That is a common question people ask and it’s a good one. On the surface, it doesn’t make much sense. We are rich in resources and our nation’s farmers feed the world. So, why do our neighbors struggle?
To fully understand what hunger looks like in the U.S. we need to recognize hunger doesn’t necessarily mean starvation like we see too often in less developed countries. Instead, it is a lingering uncertainty of how future nutritional needs will be met. It’s when a mom or dad is unsure how they’ll feed their family tomorrow or next week.
Two of the main causes of hunger are 1. Prolonged, extreme poverty and 2. A serious, unplanned life event, such as a family member getting sick or losing a source of income. Regardless of the cause, a person classifies as “food insecure” or hungry if they don’t know how they’re going to get enough food to feed their family in the short-term.
Studies abound that show our country has more than enough food to feed all people, it’s just a matter of connecting the dots in the supply chain. Simply put, it’s not a lack of food.
So, what gives?
When people think of hunger in America, they usually have some preconceived notions. These misunderstandings and misconceptions can lead to a lack of action, meaning that the eradication of food insecurity isn’t high on the priority list. Hunger remains a persistent problem as a result.
Some of those misunderstandings include:
- “The unemployment rate is low, so people can just find a job”. The employment rate only tells part of the story. It does not account for underemployment, which is when someone makes less than they did before. If a person loses a $40,000 annual salary and has to take a job making $25,000 a year, there’s going to be significant cuts in the personal budget. Rent or mortgage payments are a constant. Medical bills can add up and must be paid. Utilities are non-negotiable. There’s one area of the budget where people do have flexibility and is usually cut first – nutrition. Another factor that is not represented in unemployment numbers is the connection between stagnant wages and the soaring costs of healthcare, food, and other basic necessities.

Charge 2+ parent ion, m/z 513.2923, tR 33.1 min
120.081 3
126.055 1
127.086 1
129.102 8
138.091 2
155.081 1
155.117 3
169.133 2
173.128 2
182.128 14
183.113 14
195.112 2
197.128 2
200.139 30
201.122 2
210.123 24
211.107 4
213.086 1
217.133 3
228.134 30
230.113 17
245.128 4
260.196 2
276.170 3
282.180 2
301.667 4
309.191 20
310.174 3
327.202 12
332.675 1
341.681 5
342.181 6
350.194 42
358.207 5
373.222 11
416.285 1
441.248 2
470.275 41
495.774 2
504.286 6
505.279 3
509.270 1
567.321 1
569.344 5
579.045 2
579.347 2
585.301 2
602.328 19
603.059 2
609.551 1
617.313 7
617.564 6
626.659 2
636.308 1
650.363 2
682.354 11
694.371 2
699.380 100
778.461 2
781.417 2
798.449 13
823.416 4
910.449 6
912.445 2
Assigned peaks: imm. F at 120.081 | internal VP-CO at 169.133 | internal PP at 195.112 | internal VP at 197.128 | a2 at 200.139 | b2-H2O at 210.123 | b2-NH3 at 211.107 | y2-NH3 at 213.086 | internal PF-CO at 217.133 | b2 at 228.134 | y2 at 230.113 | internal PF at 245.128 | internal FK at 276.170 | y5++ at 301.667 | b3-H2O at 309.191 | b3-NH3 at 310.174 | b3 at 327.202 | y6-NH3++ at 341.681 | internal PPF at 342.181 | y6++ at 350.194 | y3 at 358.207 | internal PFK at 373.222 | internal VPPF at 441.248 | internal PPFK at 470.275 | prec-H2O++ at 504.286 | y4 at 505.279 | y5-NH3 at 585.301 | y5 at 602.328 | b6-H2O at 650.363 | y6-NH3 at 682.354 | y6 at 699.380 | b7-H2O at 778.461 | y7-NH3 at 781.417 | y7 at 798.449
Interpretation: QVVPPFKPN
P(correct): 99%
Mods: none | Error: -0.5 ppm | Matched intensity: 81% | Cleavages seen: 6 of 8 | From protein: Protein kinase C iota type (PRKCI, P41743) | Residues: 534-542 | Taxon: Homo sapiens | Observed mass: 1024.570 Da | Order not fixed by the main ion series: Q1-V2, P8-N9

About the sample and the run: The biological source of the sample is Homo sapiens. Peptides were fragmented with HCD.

- “Employed people are unaffected”. Nearly half of the people who come into a food pantry are employed. Their income is simply too low to help cover basic needs.
- “Government programs are in place to take care of hunger”. Food stamps, now known as SNAP, are designed to provide food for about two weeks out of the month. What about the other two weeks?
- “Only certain populations are impacted”. Hunger exists in every one of Missouri’s 114 counties. The problem exists across urban and rural areas alike. This topic is something we’ll explore in future posts, so stay tuned.
In Missouri, 1 in 8 people struggle with hunger. This unrelenting problem persists because, in part, we let it. Imagine if we tackled this challenge with the same fervor and sense of urgency as economic development, climate change, or medical advances. What if we said, “no one in our neighborhood is going to bed hungry tonight”. The impact we could have would be tremendous, granting the question of “How does hunger exist in America?” an answer. “It doesn’t”.